Although investors are pouring millions of dollars into real estate technology startups, experts are worried that many of these companies might not stay around long enough to enjoy the money.
The Wall Street Journal says investors will back real estate startups to the tune of $1.4 billion in 2015 alone, compared to the $1 billion that was plowed into the sector the year before, citing CB Insights' data. Those numbers were presented at a Rubicon Venture Capital-hosted conference last week, where experts also gave dire warnings about the future.
According to panelists at the conference, while real estate tech presents numerous opportunities for startups, there are just as many obstacles that lie in their path.
“It’s pretty easy to get a meeting if you are disrupting something in real estate,” said Richard Sarkis, CEO of Reonomy, at a panel.
One reason for that is because, although startups like the short term rental service Airbnb and co-working platform WeWork have been wildly successful, the real estate industry has been rather slow on the whole to adopt new technologies. The WSJ notes that numerous tech startups in the space have died out as quickly as they arrived on the scene, and panelists at the conference warned the situation could easily be repeated when there's a downturn in the market.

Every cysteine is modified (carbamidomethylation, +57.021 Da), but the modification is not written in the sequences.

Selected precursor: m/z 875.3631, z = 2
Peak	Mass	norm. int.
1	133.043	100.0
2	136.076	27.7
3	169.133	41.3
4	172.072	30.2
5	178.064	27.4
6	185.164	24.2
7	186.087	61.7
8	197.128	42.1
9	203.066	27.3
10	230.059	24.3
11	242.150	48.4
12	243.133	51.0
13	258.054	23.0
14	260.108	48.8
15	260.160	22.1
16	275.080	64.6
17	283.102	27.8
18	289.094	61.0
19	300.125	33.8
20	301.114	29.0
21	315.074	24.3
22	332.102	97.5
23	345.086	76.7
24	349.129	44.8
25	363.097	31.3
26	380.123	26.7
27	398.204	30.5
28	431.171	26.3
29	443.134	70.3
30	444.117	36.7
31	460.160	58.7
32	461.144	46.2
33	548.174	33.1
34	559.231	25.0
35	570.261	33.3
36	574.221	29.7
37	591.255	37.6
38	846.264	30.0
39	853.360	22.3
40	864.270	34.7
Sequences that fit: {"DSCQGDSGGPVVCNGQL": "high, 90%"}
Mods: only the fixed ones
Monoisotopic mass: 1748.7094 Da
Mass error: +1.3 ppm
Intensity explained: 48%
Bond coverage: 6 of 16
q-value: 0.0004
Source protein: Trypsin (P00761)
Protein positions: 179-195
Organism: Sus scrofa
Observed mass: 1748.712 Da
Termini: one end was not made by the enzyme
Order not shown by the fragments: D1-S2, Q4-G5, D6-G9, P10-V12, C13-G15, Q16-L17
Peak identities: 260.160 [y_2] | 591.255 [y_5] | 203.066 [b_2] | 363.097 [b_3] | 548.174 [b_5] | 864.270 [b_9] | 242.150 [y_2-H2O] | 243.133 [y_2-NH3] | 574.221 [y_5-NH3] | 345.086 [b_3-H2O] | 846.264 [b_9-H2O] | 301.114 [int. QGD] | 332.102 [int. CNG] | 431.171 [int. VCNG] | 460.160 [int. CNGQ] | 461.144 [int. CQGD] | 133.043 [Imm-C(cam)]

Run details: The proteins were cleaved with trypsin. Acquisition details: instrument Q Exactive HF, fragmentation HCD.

“It’s going to be a bloodbath,” said Floored CEO Dave Eisenberg. He quickly added that it’s not always easy to get customers to appreciate the benefits of new technology.
“It’s such a big space, but historically so insular,” added Clelia Peters, co-founder of MetaProp NYC, which sponsors a program for helping startup real-estate-technology firms.
Many real-estate-tech companies that got into the business early hoped to knock out brokers in both residential and commercial real estate, an ill-fated strategy. The brokerage business has been surprisingly resilient, panelists said.
That is partly because tech firms haven’t been able to replicate the hand-holding that buyers and renters need when deciding where to live or work. “The people who are thinking this is another one of those transactions with a middleman that needs to go away are foolish,” Mr. Svrluga said.